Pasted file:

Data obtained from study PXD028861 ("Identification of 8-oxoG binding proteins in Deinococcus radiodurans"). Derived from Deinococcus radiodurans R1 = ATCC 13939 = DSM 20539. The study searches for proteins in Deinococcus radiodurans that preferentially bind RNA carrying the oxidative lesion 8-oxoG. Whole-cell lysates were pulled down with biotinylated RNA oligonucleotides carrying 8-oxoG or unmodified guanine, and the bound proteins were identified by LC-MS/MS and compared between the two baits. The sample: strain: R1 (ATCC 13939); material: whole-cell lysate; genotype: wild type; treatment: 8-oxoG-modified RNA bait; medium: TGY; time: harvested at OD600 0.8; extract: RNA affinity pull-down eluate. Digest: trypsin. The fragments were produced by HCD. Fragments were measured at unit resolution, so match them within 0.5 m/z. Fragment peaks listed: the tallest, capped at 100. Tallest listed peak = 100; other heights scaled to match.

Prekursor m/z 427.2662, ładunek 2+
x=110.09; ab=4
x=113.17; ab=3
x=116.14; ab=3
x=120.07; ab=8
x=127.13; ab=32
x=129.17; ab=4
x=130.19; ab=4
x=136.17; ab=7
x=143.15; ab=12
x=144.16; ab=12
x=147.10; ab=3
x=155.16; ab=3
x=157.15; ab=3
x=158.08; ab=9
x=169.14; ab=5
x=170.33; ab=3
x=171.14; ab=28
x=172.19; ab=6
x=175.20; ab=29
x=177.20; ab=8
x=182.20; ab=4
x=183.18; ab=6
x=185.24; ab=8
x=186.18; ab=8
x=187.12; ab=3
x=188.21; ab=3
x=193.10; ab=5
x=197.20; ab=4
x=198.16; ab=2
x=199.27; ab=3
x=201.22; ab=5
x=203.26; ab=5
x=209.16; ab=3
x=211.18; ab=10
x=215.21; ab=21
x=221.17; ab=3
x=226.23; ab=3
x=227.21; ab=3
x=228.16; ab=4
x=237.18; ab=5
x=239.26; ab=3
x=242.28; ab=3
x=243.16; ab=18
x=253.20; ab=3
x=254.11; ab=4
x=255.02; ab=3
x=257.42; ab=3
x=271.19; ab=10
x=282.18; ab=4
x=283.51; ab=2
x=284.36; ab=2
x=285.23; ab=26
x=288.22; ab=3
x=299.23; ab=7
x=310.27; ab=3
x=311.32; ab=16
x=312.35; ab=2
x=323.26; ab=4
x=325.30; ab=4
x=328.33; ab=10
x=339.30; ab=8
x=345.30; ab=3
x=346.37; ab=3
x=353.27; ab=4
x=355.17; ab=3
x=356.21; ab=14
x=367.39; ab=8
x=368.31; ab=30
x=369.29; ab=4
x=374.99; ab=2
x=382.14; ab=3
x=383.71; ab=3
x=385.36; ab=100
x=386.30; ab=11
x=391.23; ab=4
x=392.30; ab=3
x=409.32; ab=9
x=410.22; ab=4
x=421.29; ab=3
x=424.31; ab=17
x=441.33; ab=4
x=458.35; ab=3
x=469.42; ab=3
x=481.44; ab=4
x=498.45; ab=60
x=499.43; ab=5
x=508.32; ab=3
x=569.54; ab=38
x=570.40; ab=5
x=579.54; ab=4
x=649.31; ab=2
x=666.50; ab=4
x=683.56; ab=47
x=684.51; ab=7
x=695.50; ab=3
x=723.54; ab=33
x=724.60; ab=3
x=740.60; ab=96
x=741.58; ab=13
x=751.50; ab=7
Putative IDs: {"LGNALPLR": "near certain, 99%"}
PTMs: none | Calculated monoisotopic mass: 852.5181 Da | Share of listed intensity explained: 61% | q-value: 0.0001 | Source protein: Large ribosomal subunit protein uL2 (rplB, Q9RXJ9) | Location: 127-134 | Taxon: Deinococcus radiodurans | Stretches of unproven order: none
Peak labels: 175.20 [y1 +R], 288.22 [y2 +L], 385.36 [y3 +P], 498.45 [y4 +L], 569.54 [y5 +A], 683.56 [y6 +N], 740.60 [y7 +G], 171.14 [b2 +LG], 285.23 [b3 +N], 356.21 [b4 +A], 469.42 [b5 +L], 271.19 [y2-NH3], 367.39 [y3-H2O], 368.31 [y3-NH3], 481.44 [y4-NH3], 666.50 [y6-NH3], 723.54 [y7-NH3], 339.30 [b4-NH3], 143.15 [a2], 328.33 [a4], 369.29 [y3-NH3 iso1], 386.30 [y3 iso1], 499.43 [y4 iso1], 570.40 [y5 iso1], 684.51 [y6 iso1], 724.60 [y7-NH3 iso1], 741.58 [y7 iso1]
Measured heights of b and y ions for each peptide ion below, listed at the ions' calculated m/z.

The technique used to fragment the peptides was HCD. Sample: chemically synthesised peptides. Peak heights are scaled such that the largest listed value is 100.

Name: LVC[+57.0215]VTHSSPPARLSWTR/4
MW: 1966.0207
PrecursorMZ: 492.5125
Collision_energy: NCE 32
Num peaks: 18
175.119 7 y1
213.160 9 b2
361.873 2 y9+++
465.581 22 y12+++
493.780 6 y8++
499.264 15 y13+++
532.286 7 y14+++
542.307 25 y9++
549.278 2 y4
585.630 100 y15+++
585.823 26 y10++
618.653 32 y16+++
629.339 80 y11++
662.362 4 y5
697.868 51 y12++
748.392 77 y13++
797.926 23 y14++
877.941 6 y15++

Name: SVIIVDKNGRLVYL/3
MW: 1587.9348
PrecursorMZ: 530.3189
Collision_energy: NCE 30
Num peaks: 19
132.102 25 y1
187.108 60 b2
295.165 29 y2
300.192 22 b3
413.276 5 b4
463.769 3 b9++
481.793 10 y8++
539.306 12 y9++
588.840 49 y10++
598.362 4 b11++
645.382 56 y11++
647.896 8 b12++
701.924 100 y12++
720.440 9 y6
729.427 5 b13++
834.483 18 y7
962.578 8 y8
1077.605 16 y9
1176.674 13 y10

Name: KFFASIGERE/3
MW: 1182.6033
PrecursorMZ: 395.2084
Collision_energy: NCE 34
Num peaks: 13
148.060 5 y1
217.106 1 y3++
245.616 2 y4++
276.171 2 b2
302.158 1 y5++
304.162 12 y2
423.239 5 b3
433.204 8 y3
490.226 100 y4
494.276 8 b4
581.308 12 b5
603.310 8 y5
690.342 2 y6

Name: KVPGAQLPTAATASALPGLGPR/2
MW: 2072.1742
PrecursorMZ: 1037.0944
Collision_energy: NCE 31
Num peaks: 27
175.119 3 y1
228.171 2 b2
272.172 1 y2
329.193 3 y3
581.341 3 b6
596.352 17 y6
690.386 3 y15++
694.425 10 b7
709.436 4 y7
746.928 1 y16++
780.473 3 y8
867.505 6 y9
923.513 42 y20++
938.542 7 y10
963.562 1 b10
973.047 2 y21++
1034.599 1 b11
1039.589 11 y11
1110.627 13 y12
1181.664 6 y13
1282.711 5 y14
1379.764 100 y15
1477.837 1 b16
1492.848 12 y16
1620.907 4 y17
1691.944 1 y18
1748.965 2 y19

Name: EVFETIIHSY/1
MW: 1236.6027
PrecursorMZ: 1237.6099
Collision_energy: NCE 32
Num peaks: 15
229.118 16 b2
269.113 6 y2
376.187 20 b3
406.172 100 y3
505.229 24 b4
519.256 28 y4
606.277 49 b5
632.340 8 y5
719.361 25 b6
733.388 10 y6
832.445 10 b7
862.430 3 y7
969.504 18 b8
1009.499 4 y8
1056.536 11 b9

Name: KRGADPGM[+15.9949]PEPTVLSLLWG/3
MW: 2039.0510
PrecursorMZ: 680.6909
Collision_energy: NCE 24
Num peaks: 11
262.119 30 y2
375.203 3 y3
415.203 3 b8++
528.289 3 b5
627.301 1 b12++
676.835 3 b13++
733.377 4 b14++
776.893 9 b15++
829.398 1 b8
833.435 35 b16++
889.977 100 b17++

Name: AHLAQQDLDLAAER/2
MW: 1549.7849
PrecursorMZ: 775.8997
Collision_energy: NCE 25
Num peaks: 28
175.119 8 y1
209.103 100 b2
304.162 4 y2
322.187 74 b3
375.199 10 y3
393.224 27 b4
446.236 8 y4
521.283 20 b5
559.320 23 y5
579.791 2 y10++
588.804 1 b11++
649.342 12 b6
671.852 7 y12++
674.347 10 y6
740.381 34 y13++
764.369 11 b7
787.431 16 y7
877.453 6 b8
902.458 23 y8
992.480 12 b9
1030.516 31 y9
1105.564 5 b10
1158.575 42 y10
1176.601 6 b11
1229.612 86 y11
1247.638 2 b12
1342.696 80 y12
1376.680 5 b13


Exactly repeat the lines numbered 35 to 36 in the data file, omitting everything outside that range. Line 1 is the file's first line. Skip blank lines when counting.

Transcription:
x=209.16; ab=3
x=211.18; ab=10